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BRUSSELS, Belgium — The words “Spain” and “contagion” have already made history together.
Spanish flu spread around the world in the early 1900s. The pandemic didn’t begin in Spain, but it was there that the world realized how serious — and unstoppable — the outbreak had become.
Now, as Spain takes up a central position in Europe’s economic crisis, the analogy is clear.
Sickly economies in Greece, Portugal and Ireland may yet respond to the European Union’s limited array of economic remedies.
But if Spain’s attempt to heal itself with a shock-treatment of austerity fails, the EU may not be strong enough to prevent the infection from spreading to Italy, France and beyond.
“The big question is, can Europe ring-fence Spain, can they draw a line to stop this contagion happening? This is their biggest challenge,” says Carsten Brzeski, senior Brussels economist at the Dutch bank ING.
In the eye of the euro-debt storm late last year, Spain enjoyed a reprieve from the markets after Conservative Prime Minister Mariano Rajoy took office in December with a promise to knock the economy into shape and, more important, the European Central Bank’s (ECB) decision to give banks and governments a lifeline by pumping 1 trillion euros of cheap loans into the eurozone economy.
Things started to go sour in March when the effect of the ECB’s liquidity injection began to fade and Rajoy announced he wouldn’t be able meet an EU-agreed budget deficit target of 4.4 percent this year, despite 27 billion euros ($35.5 billion) worth of budget cuts and tax hikes.
“Spain is suffering from a serious loss of confidence again,” blogged economist Luis Garicano. “The perspective of a new reformist government had made our creditors think Spain was on the way up, now after the budget and some strange events, confidence has gone again.”
The rates Spain has to pay on borrowed money have been creeping up steadily.
On Tuesday, there was some relief as the country managed to raise 3.2 billion euros ($4.2 billion) in short-term loans, but at much higher rates. A bigger test will come on Thursday when the Madrid government tries to sell longer-term securities.
The yield on its benchmark 10-year bond has been edging over 6 percent — which is considered unsustainable for more than a short period. That is prompting concern Spain could be forced to seek a bailout from the EU and International Monetary Fund or worse: the risk of a Spanish default has risen to 37 percent, according to the consultancy CMA.
A bad bond auction on Thursday could cap a tough week for Rajoy, who has already seen Argentina’s President Cristana Fernandez feel confident enough of Spain’s weakness to announce she’s seizing a 51-percent share in the YPF oil company from its Spanish owner Repsol.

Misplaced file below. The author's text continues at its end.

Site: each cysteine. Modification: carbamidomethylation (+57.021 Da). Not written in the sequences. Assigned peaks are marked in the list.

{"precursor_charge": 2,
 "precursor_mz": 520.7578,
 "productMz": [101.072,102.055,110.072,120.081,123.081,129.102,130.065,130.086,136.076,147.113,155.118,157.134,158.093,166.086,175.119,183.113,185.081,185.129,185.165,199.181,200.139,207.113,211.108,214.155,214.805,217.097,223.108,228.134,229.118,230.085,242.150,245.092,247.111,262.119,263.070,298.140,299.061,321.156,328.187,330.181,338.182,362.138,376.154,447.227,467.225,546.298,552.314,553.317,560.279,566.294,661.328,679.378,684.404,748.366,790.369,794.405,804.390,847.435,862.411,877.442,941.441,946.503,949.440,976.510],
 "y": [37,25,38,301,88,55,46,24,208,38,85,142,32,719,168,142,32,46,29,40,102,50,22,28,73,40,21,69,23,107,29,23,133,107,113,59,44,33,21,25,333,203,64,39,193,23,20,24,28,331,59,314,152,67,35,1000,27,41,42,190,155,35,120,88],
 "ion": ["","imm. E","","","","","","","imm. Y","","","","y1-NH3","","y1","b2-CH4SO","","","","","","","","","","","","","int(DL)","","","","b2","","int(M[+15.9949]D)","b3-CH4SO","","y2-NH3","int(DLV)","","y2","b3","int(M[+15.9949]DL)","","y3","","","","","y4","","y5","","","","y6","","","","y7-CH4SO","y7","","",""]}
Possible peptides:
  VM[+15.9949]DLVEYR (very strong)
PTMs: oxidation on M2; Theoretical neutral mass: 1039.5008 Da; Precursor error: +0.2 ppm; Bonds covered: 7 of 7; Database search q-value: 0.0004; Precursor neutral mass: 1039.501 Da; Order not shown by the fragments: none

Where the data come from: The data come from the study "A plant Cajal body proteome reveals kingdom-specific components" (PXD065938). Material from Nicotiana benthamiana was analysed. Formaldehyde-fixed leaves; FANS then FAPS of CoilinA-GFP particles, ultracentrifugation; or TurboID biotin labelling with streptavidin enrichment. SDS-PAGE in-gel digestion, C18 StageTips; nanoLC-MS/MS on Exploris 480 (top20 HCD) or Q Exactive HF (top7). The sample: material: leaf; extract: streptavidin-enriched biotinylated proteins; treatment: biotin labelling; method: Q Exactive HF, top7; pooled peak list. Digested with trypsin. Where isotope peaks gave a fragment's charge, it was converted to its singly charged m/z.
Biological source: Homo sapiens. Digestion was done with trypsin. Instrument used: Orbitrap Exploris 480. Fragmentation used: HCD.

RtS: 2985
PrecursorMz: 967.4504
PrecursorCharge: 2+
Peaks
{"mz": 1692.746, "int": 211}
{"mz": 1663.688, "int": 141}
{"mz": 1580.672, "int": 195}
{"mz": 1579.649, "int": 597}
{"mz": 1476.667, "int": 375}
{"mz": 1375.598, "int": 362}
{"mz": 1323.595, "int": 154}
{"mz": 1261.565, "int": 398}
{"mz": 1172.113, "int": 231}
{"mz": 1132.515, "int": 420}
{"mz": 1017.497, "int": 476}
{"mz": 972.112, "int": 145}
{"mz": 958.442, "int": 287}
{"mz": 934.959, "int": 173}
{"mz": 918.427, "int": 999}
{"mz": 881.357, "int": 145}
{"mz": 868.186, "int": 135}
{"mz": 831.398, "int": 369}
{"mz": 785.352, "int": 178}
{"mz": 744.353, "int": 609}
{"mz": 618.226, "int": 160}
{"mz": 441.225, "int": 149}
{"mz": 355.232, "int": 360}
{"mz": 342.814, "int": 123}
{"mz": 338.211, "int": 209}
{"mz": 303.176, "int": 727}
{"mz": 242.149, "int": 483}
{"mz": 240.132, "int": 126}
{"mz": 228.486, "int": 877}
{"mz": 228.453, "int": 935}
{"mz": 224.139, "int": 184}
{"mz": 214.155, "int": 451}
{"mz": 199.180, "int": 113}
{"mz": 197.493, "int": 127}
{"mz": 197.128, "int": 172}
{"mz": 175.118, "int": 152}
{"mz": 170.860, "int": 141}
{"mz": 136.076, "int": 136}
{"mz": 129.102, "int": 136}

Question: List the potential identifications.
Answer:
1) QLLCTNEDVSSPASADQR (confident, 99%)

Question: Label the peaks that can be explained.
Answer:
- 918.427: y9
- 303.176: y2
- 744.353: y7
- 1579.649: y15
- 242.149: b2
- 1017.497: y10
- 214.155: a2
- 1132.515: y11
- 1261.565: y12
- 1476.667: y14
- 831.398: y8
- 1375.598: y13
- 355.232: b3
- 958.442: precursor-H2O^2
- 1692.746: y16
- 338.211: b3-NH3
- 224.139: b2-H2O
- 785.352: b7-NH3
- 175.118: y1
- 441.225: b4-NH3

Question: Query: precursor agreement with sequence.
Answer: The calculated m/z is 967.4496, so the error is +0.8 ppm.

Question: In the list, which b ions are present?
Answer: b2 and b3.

By eurozone standards, Spain’s public debt does not look so bad. At 66 percent of gross domestic product, it’s less than that of virtuous Germany and way lower than Greece at 150 percent or Italy at 119 percent.
Spain’s problems lie elsewhere. The collapse of a 2000s housing boom plunged families and banks into deep trouble. Household gross debt, which averaged 80 percent of income in the decade up to 2007, is now up at 126 percent.
Spanish unemployment is the highest in the eurozone, at almost a quarter of the workforce, and double that in Spaniards under 25 years of age. The economy is set to shrink this year and the country’s powerful regional governments are resisting Rajoy’s belt-tightening demands.
“We should be worried,” says Brzeski. “That does not mean that they are falling off the cliff or requiring an imminent bailout, but if you look at the combination of weak macro fundamentals, the still falling real estate market, high deficits, it looks increasingly likely that they will at some point in time need European support.”
Based on the bailouts of Ireland and Portugal, a rescue plan for Spain could cost the EU around 300 billion euros ($394 billion) over three years. That just about could be covered by the 800-billion-euro ($1-trillion) firewall that the EU hopes to have in place by the summer, but without leaving enough leftover if Italy gets into trouble.
A cheaper option, and one that would save Madrid the ignominy of handing over the running of its economy to the EU and IMF, could be a loan from the firewall fund to help Spain recapitalize its banks.
Neither solution tackles what many believe to be Spain’s fundamental problem: how to revive growth so that unemployment lines start to come down and home prices rise. Until that happens the risk of Spain’s economic malaise spreading will remain.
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